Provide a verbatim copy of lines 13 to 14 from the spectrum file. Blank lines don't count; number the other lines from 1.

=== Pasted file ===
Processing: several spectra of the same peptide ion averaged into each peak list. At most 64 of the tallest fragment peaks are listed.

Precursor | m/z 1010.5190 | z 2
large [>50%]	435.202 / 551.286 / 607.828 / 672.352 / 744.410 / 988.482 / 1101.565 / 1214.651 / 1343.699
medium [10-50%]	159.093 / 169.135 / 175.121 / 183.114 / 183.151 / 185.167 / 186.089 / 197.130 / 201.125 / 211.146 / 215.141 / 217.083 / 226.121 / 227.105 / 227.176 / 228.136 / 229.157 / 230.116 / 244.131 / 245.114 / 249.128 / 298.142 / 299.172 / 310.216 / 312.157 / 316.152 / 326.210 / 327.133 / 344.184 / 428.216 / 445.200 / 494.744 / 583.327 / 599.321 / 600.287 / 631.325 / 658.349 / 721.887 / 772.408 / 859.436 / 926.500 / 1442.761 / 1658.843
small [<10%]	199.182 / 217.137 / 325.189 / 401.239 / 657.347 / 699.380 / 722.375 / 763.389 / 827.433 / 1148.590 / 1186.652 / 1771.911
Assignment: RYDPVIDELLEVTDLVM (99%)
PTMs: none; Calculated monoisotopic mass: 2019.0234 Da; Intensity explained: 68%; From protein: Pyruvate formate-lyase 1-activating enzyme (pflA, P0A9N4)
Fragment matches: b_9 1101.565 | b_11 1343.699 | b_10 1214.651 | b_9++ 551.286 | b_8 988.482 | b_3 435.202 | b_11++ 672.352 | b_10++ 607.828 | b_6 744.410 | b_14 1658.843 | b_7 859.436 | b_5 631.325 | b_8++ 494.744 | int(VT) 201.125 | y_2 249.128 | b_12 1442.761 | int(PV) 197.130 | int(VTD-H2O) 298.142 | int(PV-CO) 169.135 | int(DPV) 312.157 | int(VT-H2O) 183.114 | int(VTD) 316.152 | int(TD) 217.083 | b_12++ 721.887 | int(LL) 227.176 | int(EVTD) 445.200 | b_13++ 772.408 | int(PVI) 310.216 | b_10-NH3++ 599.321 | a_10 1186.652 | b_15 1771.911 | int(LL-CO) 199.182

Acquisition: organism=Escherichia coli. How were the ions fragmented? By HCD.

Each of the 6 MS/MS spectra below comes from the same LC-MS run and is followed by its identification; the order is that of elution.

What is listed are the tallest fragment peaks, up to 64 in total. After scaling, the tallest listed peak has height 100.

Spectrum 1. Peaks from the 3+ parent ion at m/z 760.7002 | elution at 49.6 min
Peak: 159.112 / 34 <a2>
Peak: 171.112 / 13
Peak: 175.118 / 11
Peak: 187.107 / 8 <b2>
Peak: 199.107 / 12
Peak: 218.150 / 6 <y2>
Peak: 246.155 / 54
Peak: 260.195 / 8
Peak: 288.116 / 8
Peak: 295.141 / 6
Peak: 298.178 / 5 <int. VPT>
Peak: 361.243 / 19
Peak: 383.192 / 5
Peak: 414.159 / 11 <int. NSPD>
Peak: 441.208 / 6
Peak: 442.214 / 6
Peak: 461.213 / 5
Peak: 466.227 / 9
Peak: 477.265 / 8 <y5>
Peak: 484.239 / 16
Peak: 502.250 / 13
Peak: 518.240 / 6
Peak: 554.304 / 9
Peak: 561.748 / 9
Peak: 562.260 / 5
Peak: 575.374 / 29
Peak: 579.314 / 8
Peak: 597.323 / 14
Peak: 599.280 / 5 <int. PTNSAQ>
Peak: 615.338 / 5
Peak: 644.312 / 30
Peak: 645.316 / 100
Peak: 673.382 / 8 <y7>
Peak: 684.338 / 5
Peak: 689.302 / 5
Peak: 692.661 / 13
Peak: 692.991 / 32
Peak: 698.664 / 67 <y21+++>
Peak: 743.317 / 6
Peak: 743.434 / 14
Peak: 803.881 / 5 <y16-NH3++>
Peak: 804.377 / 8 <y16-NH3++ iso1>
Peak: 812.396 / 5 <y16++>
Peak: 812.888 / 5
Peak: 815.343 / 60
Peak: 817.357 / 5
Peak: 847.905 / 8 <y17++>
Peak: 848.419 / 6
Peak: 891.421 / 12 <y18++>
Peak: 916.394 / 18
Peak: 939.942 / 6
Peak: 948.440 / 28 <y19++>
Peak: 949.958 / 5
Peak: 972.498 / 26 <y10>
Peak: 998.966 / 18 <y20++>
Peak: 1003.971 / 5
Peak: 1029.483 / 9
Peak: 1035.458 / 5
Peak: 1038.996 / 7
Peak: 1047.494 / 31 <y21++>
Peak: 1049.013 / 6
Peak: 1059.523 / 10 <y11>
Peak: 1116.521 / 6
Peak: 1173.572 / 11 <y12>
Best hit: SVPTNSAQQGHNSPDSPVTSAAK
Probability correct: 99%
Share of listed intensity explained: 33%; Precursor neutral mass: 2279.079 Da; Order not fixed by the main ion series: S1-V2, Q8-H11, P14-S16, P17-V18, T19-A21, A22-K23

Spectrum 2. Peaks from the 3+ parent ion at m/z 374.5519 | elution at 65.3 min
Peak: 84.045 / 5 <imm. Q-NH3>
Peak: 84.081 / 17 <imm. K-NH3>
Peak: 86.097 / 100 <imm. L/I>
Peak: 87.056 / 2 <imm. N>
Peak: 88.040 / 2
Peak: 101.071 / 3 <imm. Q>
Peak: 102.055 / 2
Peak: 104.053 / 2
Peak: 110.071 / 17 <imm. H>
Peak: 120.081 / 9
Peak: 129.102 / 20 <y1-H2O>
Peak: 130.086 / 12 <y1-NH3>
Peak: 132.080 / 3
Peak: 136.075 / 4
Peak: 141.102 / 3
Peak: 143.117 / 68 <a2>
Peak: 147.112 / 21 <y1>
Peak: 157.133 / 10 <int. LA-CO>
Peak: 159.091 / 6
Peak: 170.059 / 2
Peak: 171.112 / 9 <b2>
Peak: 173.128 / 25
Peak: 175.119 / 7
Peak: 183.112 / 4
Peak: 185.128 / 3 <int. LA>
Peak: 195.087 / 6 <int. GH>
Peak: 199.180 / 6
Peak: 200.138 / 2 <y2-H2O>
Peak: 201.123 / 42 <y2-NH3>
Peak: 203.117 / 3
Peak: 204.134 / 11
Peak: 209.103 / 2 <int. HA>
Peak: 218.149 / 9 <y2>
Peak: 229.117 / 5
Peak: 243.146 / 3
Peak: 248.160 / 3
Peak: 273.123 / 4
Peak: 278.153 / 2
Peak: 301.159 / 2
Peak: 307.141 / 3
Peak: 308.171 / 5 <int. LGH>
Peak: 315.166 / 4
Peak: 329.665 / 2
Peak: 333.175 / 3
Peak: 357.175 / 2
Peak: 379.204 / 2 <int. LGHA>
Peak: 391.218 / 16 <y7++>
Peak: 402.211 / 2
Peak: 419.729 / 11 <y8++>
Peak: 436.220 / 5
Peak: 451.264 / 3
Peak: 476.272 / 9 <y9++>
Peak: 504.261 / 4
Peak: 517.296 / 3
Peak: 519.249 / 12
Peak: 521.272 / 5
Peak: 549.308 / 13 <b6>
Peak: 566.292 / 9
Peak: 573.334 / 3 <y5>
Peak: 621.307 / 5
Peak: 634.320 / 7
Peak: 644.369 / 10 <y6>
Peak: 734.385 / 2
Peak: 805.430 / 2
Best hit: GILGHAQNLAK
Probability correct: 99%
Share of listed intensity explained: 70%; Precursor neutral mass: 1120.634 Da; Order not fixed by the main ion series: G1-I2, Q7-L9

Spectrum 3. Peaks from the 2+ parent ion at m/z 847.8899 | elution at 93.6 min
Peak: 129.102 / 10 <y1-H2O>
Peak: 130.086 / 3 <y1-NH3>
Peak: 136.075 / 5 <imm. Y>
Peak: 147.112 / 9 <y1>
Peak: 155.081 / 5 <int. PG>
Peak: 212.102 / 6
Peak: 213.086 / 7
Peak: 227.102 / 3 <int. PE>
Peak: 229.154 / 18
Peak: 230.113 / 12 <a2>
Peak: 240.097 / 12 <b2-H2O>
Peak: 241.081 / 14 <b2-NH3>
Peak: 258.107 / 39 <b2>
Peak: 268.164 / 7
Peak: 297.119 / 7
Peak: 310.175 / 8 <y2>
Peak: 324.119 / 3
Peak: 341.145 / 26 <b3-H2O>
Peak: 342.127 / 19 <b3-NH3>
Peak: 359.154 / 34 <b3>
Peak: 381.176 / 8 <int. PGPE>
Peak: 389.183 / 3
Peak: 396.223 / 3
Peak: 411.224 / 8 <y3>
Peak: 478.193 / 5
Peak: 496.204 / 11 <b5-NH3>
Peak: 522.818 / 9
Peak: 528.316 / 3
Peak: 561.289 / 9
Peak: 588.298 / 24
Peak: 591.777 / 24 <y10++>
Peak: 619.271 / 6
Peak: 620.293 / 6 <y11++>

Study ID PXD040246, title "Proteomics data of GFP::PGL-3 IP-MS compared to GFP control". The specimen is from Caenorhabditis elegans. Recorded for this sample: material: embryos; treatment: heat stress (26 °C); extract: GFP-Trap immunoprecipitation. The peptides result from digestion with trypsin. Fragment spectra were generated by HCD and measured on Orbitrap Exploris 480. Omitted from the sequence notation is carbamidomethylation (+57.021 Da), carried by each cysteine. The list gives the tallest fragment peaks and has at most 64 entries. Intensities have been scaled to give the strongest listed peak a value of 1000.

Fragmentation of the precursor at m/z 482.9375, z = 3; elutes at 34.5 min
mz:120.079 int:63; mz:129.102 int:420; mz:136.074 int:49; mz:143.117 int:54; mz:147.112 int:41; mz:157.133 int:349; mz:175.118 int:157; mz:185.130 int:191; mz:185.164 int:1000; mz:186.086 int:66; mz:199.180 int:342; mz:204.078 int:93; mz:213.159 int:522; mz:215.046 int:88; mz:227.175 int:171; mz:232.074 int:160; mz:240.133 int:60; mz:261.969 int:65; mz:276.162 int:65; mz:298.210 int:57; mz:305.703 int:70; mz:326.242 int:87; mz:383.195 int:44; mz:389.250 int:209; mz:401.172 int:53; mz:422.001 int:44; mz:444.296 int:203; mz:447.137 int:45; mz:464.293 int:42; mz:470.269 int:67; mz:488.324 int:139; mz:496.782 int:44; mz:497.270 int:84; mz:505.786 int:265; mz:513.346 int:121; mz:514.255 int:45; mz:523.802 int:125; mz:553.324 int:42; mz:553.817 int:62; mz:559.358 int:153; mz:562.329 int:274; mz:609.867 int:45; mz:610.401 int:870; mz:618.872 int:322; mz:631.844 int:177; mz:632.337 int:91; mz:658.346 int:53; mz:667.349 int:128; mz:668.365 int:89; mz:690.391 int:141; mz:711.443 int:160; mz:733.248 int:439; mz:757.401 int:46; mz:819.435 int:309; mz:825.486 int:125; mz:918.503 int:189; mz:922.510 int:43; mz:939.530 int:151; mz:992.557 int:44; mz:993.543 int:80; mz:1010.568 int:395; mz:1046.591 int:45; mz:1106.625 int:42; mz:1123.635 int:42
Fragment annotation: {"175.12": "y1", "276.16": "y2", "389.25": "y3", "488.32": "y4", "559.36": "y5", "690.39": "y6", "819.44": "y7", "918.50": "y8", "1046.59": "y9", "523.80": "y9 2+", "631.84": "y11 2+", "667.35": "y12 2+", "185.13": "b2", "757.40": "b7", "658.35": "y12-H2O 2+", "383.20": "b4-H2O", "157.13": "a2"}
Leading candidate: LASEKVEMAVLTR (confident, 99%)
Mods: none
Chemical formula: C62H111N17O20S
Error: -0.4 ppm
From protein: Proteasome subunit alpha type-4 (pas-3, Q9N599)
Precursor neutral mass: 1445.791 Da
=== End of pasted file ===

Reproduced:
Peak: 159.112 / 34 <a2>
Peak: 171.112 / 13